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You have the better product _ yet it does not sell


Having a good product is not enough to sell. While this statement might sound obvious and almost trivial, we often fall for the trap of looking mainly at product-specifications when something is not selling. The problem is, if we want to find issues with our product, we will easily find them; customers will always have at least a couple of parameters they would change.

In this post, I am writing about some personal takeaways from my activity helping companies. Specific industries and products would require adaptation of the concepts below. However, having seen similarities between major corporations and small businesses like my activity on CUORdGUSTO (e-commerce only peanut butter), I believe it has potentially general value. Moreover, while this post contains strategic ideas that I believe to be crucial in making the right questions and hypotheses, readers need to remember they must be followed by objective investigations and processes – which is the part I usually play.

When the product is not selling despite good or even superior characteristics, we could use the magic question: “what is the problem?”. In general, I have seen two types of problems answering that question: lack of visibility, lack of credibility.

1) Get known

Nowadays it is not hard to get visibility; social media and other channels are at our disposal. However, the main mistake I have seen is to think that it is just about appearing in front of potential customers. If visibility has become easier for us, it has been the same for our competitors and in general for anybody. Customers are used to neglect contents; it is key then to structure visibility in effective ways. We need to know exactly what we want out of that visibility and plan accordingly. The message is: it is crucial to identify all the actions necessary and sufficient to close a sale after customers see us. Then, we need to [honestly] get them to go through those steps. This is not about tricking customers; we are assuming we have a good or even better product and we are providing superior value to them. This is just about having customers becoming aware of the level of our product.

If we think we can close a sale immediately because our product particularly suits e-commerce, we may want to run ads on an e-commerce platform while the customer is ready to purchase. If we are a sporty brand, we may want to associate ourselves with the pinnacle of sport-performances by appearing on the social channel of a great athlete (i.e. sponsorship) – readers may reference a famous brand. In that way, customers will immediately recall our image while shopping around, and they will actively search for us. Again, if we are a car company thinking a customer would just need to drive our car to fall in love with it, we could use some visibility to bring customers in [or go to them] for new formula of vehicle-testing.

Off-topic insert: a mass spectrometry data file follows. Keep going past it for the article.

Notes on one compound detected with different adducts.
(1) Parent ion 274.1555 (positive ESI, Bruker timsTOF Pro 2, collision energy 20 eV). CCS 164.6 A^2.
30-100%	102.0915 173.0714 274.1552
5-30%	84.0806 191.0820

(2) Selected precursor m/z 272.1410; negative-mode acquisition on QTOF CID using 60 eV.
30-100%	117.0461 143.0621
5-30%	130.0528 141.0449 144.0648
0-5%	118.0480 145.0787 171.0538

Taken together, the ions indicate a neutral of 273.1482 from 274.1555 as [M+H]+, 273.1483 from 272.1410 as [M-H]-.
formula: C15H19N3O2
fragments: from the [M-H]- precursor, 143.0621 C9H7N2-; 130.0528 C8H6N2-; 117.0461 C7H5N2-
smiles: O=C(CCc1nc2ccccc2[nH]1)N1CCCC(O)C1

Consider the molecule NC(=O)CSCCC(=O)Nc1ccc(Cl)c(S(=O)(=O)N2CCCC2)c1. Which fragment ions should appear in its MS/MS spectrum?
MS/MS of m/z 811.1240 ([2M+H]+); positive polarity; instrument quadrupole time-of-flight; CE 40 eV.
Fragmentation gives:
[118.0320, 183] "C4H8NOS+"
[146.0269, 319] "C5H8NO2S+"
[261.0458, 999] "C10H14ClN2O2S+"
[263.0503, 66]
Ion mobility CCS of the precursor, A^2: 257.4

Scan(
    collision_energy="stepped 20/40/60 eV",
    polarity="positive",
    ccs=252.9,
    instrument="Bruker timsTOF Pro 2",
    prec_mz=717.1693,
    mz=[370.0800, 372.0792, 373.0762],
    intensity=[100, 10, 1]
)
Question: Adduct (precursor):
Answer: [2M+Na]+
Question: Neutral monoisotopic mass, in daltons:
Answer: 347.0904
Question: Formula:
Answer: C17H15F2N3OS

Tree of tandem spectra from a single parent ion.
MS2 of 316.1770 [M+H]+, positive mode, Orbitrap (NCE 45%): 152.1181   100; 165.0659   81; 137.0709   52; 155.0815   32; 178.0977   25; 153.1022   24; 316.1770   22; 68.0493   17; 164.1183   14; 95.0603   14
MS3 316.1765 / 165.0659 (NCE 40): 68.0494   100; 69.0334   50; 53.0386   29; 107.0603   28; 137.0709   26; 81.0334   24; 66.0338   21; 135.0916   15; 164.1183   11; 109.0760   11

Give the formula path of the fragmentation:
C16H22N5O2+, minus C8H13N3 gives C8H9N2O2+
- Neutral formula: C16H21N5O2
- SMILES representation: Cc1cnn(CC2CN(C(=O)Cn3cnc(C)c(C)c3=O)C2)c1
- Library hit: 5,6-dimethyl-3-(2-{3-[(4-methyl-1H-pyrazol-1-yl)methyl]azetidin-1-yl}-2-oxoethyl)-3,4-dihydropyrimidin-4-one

Anyway, this is not meant to focus on digital strategies – which I would not be entirely entitled to discuss. Planning for the steps to take customers through could be an effective strategy in any sales process. It is not only about getting in front of customers, but also having them following up in specific ways.

2) Get trusted

It is often believed that the product will speak for the brand. Quite the contrary, while product-specs must satisfy customers against the ordinary use (e.g. performances of a sporty car), brands and companies must provide all the rest. They must communicate they are there, and they are ready to deploy solid and effective actions if needed (e.g. what happens if it breaks?). The message is: the brand must provide peace of mind - often heard but not implemented.

At CUORdGUSTO for example, customer service is what has allowed us to get through our first year – again, great characteristics and quality of the product are given. At much bigger companies like the tech giant behind a famous e-commerce platform, strong brand-identity and customers’ peace of mind may have been among the major reasons for their success so far. This would obviously need to be tested through metrics if we were insiders.

Trust, however, is not only about customer-service or after-sales. The same e-commerce platform mentioned above may be providing peace of mind by reassuring customers they are getting the best possible deal on a specific product. Whatever the strategic view and implementation of the brand, the main mistake is to appear as lost or absent entities. I cannot go further on this concept because, again, a branding discussion would not be entirely in my domain, and the quantitative investigation would be lengthy and boring. However, I can suggest readers to think and frame this from the point of view of customers, which we all are.


While passion for the product within a company is important to get over difficult moments and to put on the market good stuff, we need to stay focused on the only thing ensuring longevity to our businesses, that is customer-satisfying sales – assuming profitable ones. Once we have done a good job on the design and implementation of the product, if our sales do not reflect that, we need some degree of detachment to honestly answer the question: “what is the problem?”. Chances are that a big part of the solution will not be in other product's features, characteristics, and performances.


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